7 Common Estate Planning Mistakes

August 28, 2020 General

When it comes to estate planning, avoiding mistakes is just as important as using the right tools and strategies to build your plan. While many of the most common mistakes can be corrected, if you wait too long, your loved ones could be forced to deal with an estate plan that does not accurately reflect your wishes.  

With this in mind, what mistakes do you need to avoid? Or, what mistakes might you need to correct in your estate plan?

Mistake #1: Not Preparing an Estate Plan

The first mistake you need to avoid is failing to prepare an estate plan. Too often, people put this off, assuming that it won’t be necessary to have an estate plan until they get older. But, unexpected events happen; and, if something happens to you, you will need to have a plan in place.

Mistake #2: Omitting Key Documents from Your Estate Plan

A comprehensive estate plan will include several key documents. These include not only your Will but a Power of Attorney, a Healthcare Proxy, a “Living Will,” and perhaps one or more trusts. In order to ensure that your estate plan addresses all necessary issues, you need to make sure it includes all necessary documents.

Mistake #3: Not Updating Your Estate Plan

There are several events that may necessitate updates to your estate plan. If your wishes change, you will want to update your estate plan promptly. Likewise, if someone you named as a Beneficiary, Executor, or Trustee predeceases you, you will want to update your plan to make all necessary changes.

Mistake #4: Not Naming “Contingent” Beneficiaries and Representatives

When preparing an estate plan, naming “contingent” beneficiaries and representatives can help avoid the issue of your estate plan requiring unnecessary court intervention or becoming outdated. A contingent beneficiary or representative is someone who is “second inline” in case your first choice predeceases you or is unavailable or unwilling to serve.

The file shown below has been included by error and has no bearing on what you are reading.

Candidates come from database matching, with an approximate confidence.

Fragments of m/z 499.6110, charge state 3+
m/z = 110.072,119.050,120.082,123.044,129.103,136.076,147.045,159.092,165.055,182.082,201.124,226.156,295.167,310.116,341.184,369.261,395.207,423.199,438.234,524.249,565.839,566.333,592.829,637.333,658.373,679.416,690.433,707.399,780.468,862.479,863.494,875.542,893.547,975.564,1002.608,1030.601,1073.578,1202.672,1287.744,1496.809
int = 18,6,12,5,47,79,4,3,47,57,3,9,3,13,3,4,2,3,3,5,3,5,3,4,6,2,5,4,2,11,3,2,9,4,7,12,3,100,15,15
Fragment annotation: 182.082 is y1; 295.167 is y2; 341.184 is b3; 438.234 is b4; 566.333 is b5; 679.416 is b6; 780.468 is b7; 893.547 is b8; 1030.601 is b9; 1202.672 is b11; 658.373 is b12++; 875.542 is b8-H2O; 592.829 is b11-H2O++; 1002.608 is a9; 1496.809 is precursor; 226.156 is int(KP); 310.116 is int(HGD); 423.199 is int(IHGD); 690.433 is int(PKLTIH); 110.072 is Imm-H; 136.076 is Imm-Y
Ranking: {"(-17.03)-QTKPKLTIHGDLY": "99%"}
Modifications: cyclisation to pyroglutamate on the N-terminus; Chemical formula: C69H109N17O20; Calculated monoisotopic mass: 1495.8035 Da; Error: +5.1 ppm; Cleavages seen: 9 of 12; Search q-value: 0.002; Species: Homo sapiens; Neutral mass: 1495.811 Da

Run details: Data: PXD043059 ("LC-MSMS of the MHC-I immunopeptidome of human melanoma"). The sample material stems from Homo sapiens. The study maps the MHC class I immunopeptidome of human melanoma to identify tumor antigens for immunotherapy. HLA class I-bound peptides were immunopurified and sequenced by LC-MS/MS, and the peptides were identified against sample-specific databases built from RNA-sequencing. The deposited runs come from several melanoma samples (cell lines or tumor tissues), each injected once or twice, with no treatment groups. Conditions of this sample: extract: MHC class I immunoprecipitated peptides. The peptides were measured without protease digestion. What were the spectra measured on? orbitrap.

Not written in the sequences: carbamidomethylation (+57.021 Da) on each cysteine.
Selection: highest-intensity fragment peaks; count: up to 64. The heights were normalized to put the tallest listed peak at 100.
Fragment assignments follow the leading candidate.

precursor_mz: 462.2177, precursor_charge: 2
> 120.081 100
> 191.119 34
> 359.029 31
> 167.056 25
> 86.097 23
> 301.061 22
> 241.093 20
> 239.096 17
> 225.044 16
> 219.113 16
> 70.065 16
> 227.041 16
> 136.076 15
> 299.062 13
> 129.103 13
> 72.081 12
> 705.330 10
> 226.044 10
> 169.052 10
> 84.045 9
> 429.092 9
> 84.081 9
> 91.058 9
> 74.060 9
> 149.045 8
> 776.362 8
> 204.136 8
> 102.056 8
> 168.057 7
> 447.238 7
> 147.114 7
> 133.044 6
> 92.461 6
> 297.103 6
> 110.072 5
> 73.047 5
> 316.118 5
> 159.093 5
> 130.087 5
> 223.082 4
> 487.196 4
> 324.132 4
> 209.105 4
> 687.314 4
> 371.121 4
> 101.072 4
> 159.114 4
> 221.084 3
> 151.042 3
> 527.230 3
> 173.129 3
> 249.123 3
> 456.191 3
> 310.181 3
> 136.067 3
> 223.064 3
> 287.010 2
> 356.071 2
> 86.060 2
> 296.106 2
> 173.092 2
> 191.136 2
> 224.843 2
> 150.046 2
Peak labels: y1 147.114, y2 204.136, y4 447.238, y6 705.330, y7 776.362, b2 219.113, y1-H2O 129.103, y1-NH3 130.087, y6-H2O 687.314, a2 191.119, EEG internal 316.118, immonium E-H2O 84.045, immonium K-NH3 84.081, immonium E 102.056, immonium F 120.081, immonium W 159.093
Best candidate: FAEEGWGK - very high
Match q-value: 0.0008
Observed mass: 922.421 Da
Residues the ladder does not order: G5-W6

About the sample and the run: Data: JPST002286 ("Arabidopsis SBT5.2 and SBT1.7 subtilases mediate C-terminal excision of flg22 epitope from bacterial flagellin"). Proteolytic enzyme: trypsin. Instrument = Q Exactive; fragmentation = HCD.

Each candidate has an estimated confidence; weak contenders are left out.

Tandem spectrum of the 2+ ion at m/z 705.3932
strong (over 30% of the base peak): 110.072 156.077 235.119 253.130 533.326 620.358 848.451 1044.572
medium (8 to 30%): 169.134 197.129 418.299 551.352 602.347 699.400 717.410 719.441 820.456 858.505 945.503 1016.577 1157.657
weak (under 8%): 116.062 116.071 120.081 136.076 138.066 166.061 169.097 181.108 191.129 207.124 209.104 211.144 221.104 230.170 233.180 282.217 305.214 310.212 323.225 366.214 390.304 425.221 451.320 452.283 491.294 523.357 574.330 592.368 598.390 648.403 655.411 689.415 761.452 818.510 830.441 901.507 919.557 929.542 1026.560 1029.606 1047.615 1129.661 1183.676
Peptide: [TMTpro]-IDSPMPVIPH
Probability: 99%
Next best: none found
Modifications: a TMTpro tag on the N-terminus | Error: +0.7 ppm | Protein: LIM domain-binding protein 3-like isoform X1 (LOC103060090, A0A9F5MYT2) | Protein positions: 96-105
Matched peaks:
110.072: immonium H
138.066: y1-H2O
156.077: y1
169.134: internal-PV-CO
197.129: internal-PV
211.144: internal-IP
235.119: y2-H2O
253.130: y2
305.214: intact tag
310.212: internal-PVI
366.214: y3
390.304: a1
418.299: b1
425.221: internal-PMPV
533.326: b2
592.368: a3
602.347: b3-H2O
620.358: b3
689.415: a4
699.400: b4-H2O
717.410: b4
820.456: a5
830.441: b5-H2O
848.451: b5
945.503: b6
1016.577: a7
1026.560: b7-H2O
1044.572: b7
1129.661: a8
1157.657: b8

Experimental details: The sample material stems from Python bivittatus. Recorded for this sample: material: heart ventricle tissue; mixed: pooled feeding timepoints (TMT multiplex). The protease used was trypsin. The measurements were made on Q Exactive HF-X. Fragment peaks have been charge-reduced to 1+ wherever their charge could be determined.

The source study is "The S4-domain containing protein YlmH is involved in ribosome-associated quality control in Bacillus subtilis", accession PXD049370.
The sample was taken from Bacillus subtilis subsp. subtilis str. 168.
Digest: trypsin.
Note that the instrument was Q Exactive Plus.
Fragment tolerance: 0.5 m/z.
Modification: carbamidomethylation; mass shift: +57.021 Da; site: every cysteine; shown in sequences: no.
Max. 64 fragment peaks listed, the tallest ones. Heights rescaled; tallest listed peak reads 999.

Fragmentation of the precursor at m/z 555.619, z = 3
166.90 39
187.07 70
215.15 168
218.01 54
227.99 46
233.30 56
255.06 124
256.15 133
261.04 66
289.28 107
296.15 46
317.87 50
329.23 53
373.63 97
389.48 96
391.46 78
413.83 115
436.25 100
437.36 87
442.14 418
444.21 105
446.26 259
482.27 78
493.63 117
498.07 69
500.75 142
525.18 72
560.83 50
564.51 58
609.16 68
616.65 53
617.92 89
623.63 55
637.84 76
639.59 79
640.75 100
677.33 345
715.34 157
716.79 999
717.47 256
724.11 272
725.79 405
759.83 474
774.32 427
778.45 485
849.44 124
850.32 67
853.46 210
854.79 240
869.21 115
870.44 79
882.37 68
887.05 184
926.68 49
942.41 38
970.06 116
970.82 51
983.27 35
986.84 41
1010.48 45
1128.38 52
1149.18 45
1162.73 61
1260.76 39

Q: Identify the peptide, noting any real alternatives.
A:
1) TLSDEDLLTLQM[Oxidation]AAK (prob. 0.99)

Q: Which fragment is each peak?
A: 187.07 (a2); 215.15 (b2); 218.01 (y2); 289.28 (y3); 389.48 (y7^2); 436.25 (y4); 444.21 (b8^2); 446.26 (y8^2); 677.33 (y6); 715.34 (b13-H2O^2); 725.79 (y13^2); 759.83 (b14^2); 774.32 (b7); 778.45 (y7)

Mistake #5: Incorrectly Titling Real Estate

Your estate planning documents will not necessarily control the distribution of all of your assets after your death. There are a number of possible exceptions, including any real estate that you own. As a result, when titling real estate, it is important to keep your estate planning goals in mind. If you need to make a change, this is something that can be done fairly easily.

Mistake #6: Failing to Fund Your Revocable Living Trust

If you establish a revocable living trust as the primary tool for distributing your assets after death, you will need to ensure that your trust is “funded” appropriately. If you do not ensure that your assets are placed into the trust, then the trust will not serve its purpose after your death.

Mistake #7: Failing to Discuss Your Estate Plan with Your Family

Finally, once you have a plan in place, it is important to discuss your plan with your family. Make sure the appropriate family members know where they can find your estate planning documents, and make sure your chosen Executor, Trustee, and Guardian are willing and able to serve in their respective roles.

Discuss Your Estate Planning Needs with Attorney Fred Eisman

Do you have estate planning questions? If so, we encourage you to get in touch. To schedule a confidential initial consultation with estate planning attorney Fred Eisman, please call 914-864-3355 or inquire online today.